As we hit the one year mark of special collections reading rooms closing around the world because of the pandemic, “primary source research” for many of us now consists of scrolling through our phones in search of photos of collection items from early 2020, the last time many of us set foot inside a reading room. While my daughters no longer complain, “Ugh, Mom, why do you have so many pictures of dumb manuscripts on your phone?,” I miss the weird juxtaposition of 400 year old manuscripts with photos of my non-Folger life.
When I started writing this post, it was going to be a lamentation on all of the useless manuscript images on my phone, snapped on the run, blurry, full of bodily shadows and actual feet and fingers, and often lacking identifying information. I had just gone through my photos of the past three years to see if any might be useful additions for our new Reference Image Collection in Luna, and was silently berating myself for not taking the time to tag them in Google photos or add them to my Tropy account while I still remembered what they were and why I took them.
That plan changed when I noticed that my last shadowy, blurry picture of a manuscript was taken on February 27, 2020 at 9:06am, along with several other pictures between 8:59 and 9:09am, and I started thinking about “last” pictures. The Folger had closed to researchers on January 4 because of our big renovation, and Collections staff were spending long hours in the chilly vault barcoding the entire collection before it became unavailable to us. I must have gone downstairs to check on something or respond to a question. While at the west end of the vault, I took a picture of a bunch of empty book trucks. I don’t know why.
A few seconds later I took a picture of the label on the end of aisle 131. Again, no idea why. At all.
Then I proceeded down the corridor, and after 7 minutes, snapped a picture of V.b.376. Now that’s a manuscript I’ve always wanted to write a Collation post about, so I assume I took this picture in order to remind myself to come back to it for my next post (a post that never materialized). Luckily, the call number is just visible, but blurry.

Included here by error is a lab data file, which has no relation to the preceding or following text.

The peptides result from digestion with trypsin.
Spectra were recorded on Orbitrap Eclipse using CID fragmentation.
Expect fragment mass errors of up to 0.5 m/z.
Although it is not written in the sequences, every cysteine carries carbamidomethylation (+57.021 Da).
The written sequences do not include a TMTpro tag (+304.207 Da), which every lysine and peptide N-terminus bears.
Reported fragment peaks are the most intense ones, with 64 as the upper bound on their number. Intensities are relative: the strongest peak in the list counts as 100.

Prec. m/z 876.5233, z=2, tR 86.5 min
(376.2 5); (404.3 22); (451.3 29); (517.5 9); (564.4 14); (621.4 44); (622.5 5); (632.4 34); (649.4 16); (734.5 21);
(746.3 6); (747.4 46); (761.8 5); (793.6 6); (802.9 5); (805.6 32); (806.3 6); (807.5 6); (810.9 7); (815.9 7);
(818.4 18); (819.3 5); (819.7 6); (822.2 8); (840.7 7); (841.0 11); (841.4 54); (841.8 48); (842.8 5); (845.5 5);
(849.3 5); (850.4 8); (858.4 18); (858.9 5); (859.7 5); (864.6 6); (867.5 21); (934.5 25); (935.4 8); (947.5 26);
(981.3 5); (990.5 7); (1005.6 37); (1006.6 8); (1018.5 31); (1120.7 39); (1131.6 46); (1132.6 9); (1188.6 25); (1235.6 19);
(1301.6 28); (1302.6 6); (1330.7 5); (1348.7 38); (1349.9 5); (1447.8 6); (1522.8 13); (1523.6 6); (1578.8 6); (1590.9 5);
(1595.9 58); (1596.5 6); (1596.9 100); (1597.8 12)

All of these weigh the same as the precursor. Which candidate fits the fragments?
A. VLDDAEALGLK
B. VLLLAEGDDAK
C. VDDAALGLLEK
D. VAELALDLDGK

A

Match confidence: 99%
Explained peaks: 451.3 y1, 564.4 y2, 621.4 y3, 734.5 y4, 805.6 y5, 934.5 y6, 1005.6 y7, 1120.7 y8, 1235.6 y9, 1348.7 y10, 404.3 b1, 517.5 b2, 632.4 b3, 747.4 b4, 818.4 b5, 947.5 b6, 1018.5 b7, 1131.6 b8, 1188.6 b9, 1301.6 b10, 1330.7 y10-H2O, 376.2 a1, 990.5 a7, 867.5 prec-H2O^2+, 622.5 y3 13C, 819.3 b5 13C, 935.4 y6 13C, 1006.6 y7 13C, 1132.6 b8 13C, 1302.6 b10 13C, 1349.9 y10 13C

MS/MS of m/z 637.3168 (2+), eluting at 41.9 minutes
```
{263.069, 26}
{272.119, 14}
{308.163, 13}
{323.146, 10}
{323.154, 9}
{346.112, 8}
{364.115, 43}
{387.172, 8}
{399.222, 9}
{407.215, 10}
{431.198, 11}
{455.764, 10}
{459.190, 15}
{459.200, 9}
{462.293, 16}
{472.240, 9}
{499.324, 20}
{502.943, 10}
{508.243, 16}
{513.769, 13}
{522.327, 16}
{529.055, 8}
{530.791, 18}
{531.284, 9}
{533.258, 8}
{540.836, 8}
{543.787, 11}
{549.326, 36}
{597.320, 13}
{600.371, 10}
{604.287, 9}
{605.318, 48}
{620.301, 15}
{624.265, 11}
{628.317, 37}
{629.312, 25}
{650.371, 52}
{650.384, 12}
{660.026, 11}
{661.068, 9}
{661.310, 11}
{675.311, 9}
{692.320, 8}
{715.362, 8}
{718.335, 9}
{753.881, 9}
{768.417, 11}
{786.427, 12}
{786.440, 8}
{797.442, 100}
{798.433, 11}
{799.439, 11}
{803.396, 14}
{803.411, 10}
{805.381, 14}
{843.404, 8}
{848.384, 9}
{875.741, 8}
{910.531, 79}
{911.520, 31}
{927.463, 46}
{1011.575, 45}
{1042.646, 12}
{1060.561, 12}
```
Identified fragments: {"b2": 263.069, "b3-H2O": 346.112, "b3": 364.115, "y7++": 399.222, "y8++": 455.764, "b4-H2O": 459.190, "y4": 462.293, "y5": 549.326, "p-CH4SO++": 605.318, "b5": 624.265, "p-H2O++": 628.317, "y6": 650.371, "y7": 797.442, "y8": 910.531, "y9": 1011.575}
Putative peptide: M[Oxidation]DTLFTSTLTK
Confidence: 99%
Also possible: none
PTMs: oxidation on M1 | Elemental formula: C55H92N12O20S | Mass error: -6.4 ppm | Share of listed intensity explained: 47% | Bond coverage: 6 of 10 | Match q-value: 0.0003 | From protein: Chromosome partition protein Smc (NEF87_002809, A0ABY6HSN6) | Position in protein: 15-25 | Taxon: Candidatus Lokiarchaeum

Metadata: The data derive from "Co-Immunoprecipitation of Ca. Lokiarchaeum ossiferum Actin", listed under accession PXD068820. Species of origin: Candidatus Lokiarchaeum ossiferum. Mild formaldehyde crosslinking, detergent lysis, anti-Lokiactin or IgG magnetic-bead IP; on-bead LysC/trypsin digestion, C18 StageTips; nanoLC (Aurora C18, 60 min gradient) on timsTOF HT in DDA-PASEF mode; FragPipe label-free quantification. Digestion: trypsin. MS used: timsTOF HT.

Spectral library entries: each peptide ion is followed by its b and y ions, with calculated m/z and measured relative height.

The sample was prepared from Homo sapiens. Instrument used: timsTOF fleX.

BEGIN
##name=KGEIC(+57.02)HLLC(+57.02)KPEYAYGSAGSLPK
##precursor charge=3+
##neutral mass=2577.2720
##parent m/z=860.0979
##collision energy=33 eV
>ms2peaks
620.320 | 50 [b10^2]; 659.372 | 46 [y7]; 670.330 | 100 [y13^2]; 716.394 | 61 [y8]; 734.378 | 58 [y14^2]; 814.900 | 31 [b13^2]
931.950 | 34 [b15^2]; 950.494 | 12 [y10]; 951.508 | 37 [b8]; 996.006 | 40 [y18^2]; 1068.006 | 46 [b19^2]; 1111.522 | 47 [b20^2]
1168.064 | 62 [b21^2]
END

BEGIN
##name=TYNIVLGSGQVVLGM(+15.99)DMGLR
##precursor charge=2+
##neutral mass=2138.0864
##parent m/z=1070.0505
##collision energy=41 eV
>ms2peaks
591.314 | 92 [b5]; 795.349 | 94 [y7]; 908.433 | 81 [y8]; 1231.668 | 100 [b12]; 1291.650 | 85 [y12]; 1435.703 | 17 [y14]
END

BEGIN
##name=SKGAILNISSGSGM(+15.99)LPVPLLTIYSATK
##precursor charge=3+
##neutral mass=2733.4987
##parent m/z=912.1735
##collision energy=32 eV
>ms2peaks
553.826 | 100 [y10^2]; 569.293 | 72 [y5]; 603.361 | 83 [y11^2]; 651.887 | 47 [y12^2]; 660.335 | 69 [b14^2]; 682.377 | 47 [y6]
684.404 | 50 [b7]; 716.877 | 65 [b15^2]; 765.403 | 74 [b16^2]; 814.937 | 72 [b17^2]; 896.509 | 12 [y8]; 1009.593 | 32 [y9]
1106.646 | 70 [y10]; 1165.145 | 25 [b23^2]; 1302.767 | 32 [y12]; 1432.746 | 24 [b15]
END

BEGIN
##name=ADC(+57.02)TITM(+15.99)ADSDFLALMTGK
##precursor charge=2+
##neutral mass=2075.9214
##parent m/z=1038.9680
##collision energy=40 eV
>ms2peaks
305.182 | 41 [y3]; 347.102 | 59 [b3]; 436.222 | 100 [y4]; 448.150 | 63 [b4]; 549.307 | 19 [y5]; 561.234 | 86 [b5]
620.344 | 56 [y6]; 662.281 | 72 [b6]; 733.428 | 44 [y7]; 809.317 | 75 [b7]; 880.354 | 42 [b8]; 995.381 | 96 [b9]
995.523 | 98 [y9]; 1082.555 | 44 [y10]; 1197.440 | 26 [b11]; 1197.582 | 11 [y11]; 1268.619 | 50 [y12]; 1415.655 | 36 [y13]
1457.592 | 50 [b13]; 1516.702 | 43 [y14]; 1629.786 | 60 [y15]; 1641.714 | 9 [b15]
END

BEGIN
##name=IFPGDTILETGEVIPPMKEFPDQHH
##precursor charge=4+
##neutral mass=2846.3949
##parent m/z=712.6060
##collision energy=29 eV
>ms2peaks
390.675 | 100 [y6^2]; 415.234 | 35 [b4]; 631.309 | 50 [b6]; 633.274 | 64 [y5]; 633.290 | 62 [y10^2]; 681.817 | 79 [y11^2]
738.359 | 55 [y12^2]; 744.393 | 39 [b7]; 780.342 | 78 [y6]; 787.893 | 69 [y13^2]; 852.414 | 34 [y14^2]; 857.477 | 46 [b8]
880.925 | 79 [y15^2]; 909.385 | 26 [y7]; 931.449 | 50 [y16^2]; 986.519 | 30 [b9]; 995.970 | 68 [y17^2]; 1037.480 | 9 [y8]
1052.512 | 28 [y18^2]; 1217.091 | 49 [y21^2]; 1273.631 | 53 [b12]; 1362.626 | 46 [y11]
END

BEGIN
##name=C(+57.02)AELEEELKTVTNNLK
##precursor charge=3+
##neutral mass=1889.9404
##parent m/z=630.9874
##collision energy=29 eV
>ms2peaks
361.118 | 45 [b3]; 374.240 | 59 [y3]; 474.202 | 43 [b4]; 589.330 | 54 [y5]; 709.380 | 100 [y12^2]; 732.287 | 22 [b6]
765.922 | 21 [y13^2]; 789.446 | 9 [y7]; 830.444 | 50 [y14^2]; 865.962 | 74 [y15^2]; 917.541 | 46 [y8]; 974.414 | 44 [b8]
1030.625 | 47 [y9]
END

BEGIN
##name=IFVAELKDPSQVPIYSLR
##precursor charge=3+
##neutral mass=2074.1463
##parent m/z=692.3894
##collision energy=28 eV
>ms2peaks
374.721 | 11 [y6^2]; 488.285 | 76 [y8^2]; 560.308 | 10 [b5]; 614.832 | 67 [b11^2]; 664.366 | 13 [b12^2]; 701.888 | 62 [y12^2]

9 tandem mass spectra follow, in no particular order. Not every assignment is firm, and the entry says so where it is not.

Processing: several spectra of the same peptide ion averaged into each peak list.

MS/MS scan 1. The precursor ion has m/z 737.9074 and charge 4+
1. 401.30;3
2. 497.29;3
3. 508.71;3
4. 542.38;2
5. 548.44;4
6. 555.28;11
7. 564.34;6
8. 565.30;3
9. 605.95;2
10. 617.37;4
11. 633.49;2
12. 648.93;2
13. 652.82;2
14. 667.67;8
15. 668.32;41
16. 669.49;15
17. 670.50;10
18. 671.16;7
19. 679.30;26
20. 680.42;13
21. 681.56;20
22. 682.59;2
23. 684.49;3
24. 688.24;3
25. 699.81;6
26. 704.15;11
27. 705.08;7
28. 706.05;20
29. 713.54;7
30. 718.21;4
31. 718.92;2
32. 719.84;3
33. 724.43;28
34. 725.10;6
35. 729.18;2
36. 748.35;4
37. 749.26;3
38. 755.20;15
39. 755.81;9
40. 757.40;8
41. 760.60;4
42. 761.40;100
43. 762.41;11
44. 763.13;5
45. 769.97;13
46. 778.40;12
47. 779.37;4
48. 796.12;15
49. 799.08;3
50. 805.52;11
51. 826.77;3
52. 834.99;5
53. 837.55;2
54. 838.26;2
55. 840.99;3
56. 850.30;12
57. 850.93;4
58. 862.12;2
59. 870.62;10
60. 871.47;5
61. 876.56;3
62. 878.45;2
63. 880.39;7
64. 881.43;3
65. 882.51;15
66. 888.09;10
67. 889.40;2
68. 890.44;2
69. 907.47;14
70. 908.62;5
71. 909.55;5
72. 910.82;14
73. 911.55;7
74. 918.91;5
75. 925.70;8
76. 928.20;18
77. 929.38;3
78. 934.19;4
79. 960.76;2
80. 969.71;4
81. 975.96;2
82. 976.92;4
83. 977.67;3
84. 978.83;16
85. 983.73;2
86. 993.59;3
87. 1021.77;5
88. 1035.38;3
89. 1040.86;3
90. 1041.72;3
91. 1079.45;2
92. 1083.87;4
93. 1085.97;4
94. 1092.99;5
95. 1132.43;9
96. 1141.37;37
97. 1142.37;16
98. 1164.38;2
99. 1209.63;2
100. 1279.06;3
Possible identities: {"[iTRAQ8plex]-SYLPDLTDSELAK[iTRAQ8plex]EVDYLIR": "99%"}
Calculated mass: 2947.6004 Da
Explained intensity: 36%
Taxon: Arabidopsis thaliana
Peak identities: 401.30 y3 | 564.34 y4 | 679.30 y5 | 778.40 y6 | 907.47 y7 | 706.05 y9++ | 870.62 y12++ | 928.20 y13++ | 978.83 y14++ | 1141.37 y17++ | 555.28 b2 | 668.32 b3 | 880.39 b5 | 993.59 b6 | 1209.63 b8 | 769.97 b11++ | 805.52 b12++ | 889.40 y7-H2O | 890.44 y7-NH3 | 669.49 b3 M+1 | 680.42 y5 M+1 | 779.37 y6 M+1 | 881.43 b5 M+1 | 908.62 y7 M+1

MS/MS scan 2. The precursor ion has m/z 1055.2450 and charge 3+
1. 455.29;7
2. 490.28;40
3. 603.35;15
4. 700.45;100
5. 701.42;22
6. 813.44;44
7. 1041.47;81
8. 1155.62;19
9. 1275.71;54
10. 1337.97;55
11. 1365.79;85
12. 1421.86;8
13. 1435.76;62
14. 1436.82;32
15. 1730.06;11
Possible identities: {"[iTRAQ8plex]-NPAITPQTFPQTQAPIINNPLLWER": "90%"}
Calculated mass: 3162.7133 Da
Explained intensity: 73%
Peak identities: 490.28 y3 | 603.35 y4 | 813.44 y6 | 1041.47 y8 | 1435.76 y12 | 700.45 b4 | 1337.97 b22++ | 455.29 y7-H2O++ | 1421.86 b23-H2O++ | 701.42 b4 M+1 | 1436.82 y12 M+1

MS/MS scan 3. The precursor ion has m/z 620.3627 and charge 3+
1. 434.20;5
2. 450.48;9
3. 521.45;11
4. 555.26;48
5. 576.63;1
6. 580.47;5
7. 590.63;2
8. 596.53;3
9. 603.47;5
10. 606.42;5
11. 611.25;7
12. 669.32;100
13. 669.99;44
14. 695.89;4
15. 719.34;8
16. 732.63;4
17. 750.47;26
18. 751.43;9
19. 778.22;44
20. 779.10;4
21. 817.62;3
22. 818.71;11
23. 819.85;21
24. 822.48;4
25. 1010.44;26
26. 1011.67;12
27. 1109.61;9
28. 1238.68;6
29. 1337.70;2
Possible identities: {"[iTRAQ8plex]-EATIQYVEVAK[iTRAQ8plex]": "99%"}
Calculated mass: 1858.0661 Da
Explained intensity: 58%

We acquired Lady Anne Waller’s spiritual and autobiographical journal (1646-1660) from Sotheby’s in December 2014. Like many of us, she was too busy to chronicle all of her sins and redemptions, and so between dated entries she captioned blank spaces with a general acknowledgment of God’s continual mercy upon her. In this case, she wrote in the middle of a blank page:
unknown—and forgotten mercys
In our strange deliverance
It is the last photo of a manuscript on my phone. Of a blank page, inscribed by a multi-tasking highly literate mom in charge of a sizeable household at Stanton Harcourt during a tumultuous time for her family and her country. Her inscription acknowledges that the blank space in her journal does not equate blank space in her life. Three minutes later I continued my journey east. I took a picture of three barcoding trucks.
In ten minutes on a Thursday morning, two weeks before all non-essential Folger staff began working from home, I took four pictures: of book trucks, aisle labels, barcoding stations, and V.b.376. These images then proceeded to get tangled up with all of the other photos on my phone, mostly taken by my children. Will I ever recover the actual purpose of my morning trip down to the vault on February 27, which probably had nothing to do with the pictures I took? The evidence forms no cohesive narrative. Or maybe it does. Maybe it records my chronic tendency to multi-task, and my overall sense that big changes were coming to the Folger and the world and that it wouldn’t hurt to chronicle the state of the vault at that moment and grab a quick photo for my next Collation post. The headlines that morning announced the first case of community spread in the U.S., and Mike Pence’s appointment as the head of the coronavirus task force.
For me, work-related on-the-run phone photos are a form of visual memoranda. They are meant to be placeholders and memory prompts that remind me to sign out a book or share a morsel of information with a colleague or researcher. It’s not a huge leap from my subpar modern breadcrumbs with their timestamp annotations to the inscrutable early modern notes, memoranda, and annotations in the Folger’s manuscript miscellanies, and to the annotated blank spaces in Anne Waller’s journal. These modern and early modern lapses remind us that we should give ourselves a break. We are busier and more stressed out than ever and will sometimes aspire to do things and fail. If we end up ignoring our visual, voiced, and textual notes to ourselves, or fail to record something at all, it is okay.
Like Anne Waller, we should acknowledge the unknown and forgotten mercies in our strange deliverance. We should forgive ourselves for the blurry before-times manuscript photos on our phone, and we should be grateful to Luna!
What’s the last photo you snapped of a collection item or work space before reading rooms closed? Or a photo that you had wished you had taken with more care, now that you don’t have access to the item? Share in comments or on Twitter, and tag @FolgerResearch!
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